Unless you or your homeschooling group own a gold mine, you are probably always looking for ways to afford some of the many wonderful learning resources and opportunities that you find. Even though homeschooling can be accomplished on a shoestring budget, extra cash for lessons, trips, musical instruments and sports equipment is always helpful. A homeschooling group can raise the money necessary to purchase a big ticket item such as a microscope or telescope that is then made available for use by everyone. Fundraising can also make possible wonderful field trips for families or groups.
Another important aspect of fundraising is the opportunity it provides for a homeschooling family or group to build relationships with their local community. Homeschooling is still misunderstood or unappreciated in many areas, and fundraising is a way to interact with the community and promote a positive image of learning at home. Through fundraising, homeschoolers can make helpful contacts in their area and grow their support system.
How to Begin
First determine if you will be fundraising as a family or as a group. Next, decide upon your goal. For maximum motivation, make it something all are interested in and really want. Then research any legal requirements that may apply. You may wish to set up a separate checking account in which to deposit the monies you receive. To avoid possible problems, research the reputation of any fundraising organization you decide to deal with through the Better Business Bureau, or by speaking with others who have dealt with the company. Check with your local mayor's office to see about permits and guidelines.
Kinds of Fundraisers
Basically, there are three different types of fundraisers. You can sell a product, provide a service, or put on some kind of event. The type you choose depends upon your resources, the size of your group, your financial goal, and the community you wish to reach. Obviously, trying to sell show shovels to members of a Florida retirement community is not a particularly good money making idea, no matter how well made the shovels are.
Selling a Product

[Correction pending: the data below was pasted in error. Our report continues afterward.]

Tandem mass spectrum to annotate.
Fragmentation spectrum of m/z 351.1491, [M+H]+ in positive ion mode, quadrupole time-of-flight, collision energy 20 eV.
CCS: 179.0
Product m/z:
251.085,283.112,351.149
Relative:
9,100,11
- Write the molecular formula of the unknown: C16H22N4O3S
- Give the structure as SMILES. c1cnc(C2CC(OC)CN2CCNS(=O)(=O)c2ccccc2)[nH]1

Holding a bake sale is the classic example of selling a product, but you don't have to stop there. You might offer to clean out people's garages or attics for free and then hold garage sales with the items collected. If there are quite a few homeschoolers in your vicinity, hold a used curricula fair. Holiday seasons are good times to sell things as people are already in a buying mood.
One interesting option is selling “Your Town-opoly” games. Area businesses buy spaces on the board, which is patterned after the Monopoly game but customized to your locale. The games are produced by Pride Distributors, Inc. The company representative I spoke with said that they have helped thousands of groups over the past three decades.
You might also become one of the first homeschooling groups to take advantage of an opportunity to become an affiliate of Baumeister LLC and sell liquid vitamins through a website they provide. This company is approved by the Better Business Bureau and pays a 20 percent commission on any products a group sells. In this case, your community is as broad as the web world and you don't have shipping and delivery hassles. I was told that as of this writing, no homeschooling groups were using this fundraising method, so there is no competition – yet.
A web search will show other fundraising companies, some of which advertise specifically to home educators, but always check out the company carefully.
Selling a Service
Of course, you could always hold a car wash, but what about offering to run errands or do shopping for seniors, help folks with yard work or walk dogs? Do you have anyone in the group with computer or photography skills who could market their help with computer issues or take holiday or graduation photos? You can offer tutoring services or provide holiday babysitting. Find out where your community has needs and see if you can meet any of them. It goes without saying that any service you provide should be of the highest possible quality.
Holding an Event
Putting on a fair or other event and charging admission requires more work and probably some upfront money, but it can be successful with lots of planning and participation. You could also request donations and then hold a drawing where the winner receives 50 percent of the money collected. If you know anyone who can speak on an interesting subject or give a fascinating travelogue, you can find a venue and charge a small admission.
Another event that is becoming popular is to hold movie screenings of limited release films. HeartStone Pictures is one company that helps groups raise funds by setting up movie premiere nights. HeartStone produces family friendly films and then allow groups to screen them for a percentage of the profit.
Brainstorm for ideas and check the Internet for all the different options. Ask others who have done fundraising for their advice. Set your goal high enough to inspire but not so high that it becomes discouraging. Make sure that everyone involved is committed and set deadlines all along the way. Find something to do that you can enjoy and then go do it. Celebrate your successes and enjoy the fruits of your efforts.
Photo By uzvards, fickr.com